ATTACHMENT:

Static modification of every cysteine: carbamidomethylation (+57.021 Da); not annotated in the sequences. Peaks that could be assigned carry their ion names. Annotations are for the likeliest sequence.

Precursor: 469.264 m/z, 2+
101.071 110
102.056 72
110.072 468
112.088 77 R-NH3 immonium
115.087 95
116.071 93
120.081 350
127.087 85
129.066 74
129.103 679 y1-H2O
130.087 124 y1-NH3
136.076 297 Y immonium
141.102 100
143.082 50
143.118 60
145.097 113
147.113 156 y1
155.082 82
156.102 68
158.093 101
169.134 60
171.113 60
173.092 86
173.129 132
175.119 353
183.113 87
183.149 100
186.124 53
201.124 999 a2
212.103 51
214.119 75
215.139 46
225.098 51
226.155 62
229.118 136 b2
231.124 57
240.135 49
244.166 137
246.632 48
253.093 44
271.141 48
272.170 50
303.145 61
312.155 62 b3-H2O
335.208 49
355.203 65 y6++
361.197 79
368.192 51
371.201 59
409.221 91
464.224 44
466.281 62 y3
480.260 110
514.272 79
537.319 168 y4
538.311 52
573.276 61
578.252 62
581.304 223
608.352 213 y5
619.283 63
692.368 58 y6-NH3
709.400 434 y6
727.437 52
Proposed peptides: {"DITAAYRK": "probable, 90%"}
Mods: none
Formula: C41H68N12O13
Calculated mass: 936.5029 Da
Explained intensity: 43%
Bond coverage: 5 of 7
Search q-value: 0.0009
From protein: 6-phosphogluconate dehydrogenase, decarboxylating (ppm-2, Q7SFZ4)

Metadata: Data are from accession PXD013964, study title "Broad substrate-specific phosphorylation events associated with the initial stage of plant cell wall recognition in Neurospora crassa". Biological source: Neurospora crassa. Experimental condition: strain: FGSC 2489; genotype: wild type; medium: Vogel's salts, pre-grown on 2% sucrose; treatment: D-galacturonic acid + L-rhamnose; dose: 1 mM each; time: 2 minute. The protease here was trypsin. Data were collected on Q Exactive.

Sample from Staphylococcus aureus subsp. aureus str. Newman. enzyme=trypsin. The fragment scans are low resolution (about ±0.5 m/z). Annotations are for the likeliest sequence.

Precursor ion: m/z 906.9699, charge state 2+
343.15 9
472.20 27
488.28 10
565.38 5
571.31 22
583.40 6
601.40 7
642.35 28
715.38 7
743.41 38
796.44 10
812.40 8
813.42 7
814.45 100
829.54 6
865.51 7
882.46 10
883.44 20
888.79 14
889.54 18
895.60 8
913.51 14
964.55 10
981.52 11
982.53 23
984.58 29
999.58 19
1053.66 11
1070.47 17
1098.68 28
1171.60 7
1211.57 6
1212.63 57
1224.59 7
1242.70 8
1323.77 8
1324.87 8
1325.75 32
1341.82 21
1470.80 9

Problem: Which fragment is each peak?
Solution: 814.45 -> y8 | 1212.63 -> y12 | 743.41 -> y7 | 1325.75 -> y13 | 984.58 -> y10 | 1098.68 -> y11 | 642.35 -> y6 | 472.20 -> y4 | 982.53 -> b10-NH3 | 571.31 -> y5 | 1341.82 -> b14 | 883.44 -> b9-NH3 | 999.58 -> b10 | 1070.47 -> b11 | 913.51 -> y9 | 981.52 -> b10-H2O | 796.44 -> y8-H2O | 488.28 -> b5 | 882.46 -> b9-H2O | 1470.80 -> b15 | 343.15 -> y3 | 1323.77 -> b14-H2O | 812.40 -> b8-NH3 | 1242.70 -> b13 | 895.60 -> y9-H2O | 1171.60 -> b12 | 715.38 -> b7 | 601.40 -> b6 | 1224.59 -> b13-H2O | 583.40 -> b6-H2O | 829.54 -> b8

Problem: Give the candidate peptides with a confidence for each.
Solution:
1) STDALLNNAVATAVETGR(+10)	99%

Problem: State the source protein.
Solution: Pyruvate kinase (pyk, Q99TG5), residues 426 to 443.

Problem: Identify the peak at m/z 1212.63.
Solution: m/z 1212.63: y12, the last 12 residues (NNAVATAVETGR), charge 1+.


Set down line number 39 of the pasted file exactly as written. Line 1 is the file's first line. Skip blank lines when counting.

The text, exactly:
240.135 49